Two Swedish biostatisticians drawing data from the UK Biobank have created a test accessible online for estimating your “age” and chances of surviving the next five years. It’s published in The Lancet medical journal. I couldn’t wait to try it!
The test has an odd name, “UbbLE,” for UK Biobank Longevity Explorer, yet easy to remember because it rhymes with “Hubble” the telescope. The Biobank is a database of half a million British volunteers who answered a detailed questionnaire about their health history and habits and underwent a physical exam and a battery of tests. Their health is being monitored for the rest of their lives.
The UbbLE test requires answers to 13 or 11 questions for men or women, respectively. They have been condensed from a grand total of 655 variables in the database to a bunch that is most predictive of five-year mortality and “UbbLE age.”
To qualify for the test you must be 40 to 70 years old and have lived permanently in the British Isles. Having lived there for almost five decades and continuing a similar (or better) lifestyle in the USA I think I qualify. So what did I find?
My UbbLE age is a full 12 years lower than my chronological age. That implies I have the mortality risk of a 54-year-old. Secondly, I have a 3% risk of dying in the next five years. There will be cynics who doubt this post and would love to burst my UbbLE: “It must be a lousy test”/ “He lied about the answers”/ “He screwed up”/ “He’d never say if results went the other way” (TRUE).
It takes luck to have a greater life expectancy, and it’s helpful to be young! But, more seriously, it helps to have a low BMI (weight for height) and a brisk walking pace, to be a non-smoker and free of any history of cancer, diabetes and mental illness, and better not to be poor.
UbbLE doesn’t predict longevity more than five years ahead. So it is no substitute for the MetLife longevity predictor used by insurers and investors, but it’s the best test of its kind to date.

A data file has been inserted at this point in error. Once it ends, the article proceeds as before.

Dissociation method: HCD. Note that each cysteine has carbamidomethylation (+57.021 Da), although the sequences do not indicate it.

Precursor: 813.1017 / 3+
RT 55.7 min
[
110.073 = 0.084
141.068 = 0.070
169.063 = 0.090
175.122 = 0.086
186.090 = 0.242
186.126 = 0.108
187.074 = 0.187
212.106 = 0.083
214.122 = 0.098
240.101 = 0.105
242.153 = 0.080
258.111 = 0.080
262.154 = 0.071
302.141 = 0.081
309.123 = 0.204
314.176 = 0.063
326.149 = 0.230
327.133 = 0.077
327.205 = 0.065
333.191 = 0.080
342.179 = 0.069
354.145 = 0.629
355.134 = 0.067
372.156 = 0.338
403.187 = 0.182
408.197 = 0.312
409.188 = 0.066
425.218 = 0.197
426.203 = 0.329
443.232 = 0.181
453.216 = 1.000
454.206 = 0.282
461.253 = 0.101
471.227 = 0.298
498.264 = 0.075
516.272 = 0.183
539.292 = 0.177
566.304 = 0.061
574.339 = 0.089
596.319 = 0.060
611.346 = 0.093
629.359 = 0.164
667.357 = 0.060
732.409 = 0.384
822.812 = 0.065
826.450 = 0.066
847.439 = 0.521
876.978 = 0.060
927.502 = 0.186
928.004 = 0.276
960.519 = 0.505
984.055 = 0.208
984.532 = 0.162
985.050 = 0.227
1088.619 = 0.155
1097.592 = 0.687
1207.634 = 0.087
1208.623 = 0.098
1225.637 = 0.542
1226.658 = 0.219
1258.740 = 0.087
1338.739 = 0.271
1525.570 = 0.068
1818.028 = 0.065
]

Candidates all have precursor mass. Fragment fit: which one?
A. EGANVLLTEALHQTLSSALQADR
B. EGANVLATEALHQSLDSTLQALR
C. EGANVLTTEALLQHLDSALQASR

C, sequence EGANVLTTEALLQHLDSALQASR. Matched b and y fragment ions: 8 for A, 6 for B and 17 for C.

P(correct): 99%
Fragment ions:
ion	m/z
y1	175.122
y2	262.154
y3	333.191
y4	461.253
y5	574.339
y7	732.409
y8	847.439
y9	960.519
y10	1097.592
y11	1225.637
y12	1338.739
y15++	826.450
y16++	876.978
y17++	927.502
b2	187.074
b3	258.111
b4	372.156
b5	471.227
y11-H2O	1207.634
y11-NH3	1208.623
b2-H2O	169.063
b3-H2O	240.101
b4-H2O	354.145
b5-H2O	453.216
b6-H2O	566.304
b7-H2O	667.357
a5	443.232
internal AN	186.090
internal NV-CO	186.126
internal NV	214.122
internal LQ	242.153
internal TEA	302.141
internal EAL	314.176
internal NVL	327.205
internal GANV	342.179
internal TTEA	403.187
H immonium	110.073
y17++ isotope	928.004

I was curious how my UbbLE age and mortality risk would change if I played with the answers. The second most predictive factor (after walking pace) is smoking, so I re-ran the test by pretending to be a current smoker. It lifted my UbbLE age from 54 to 62, and my five-year mortality climbed from 3 to 6%. The estimated loss of eight years of my life is enormous, and there are smoking-related disabilities that the test ignores. Everyone knows that smoking is bad for us, but we can kid ourselves that we are in the short and lucky percentile at the healthy end of the spectrum of probability. Since the risk of a fatal smoking-related disease is statistical there is enough wiggle room in the spectrum for smokers to believe “it won’t happen to me,“ as a friend once told me after smoking two packs a day for 72 years. Perhaps the test will help a few more people give up the habit.
I don’t take much comfort in my own results because of a superstitious fear of being hit by a bolt of lightning. You can never be really sure in the longevity stakes. But they have nudged me to consider if my investments for retirement are too conservative for my UbbLE age. Will they provide enough income through equity growth to cover me if I survive deep into my nineties before I am struck down?
People in possession of a few facts about others can play the UbbLE game to satisfy their curiosity. They might put the geezer next-door secretly to the test after he threatens their dog for running in his yard, hoping he will drop dead before Max. And someone grumbling about alimony might want to know the chances of natural causes ending payments to an EX in the next five years. UbbLE can make statistics fun!
One of the main attractions of the test is its simplicity, and another is the authority of a huge database behind it. In future, it will be refined for testing people younger than 40 and older than 70. But we should be glad that the science of predicting when we will die is never going to be highly precise, otherwise we would have some hard choices and feelings. For healthy people of any age predictions will always be blurred, and even those in failing health often fool a doctor who offers a precise forecast. It’s much better that way.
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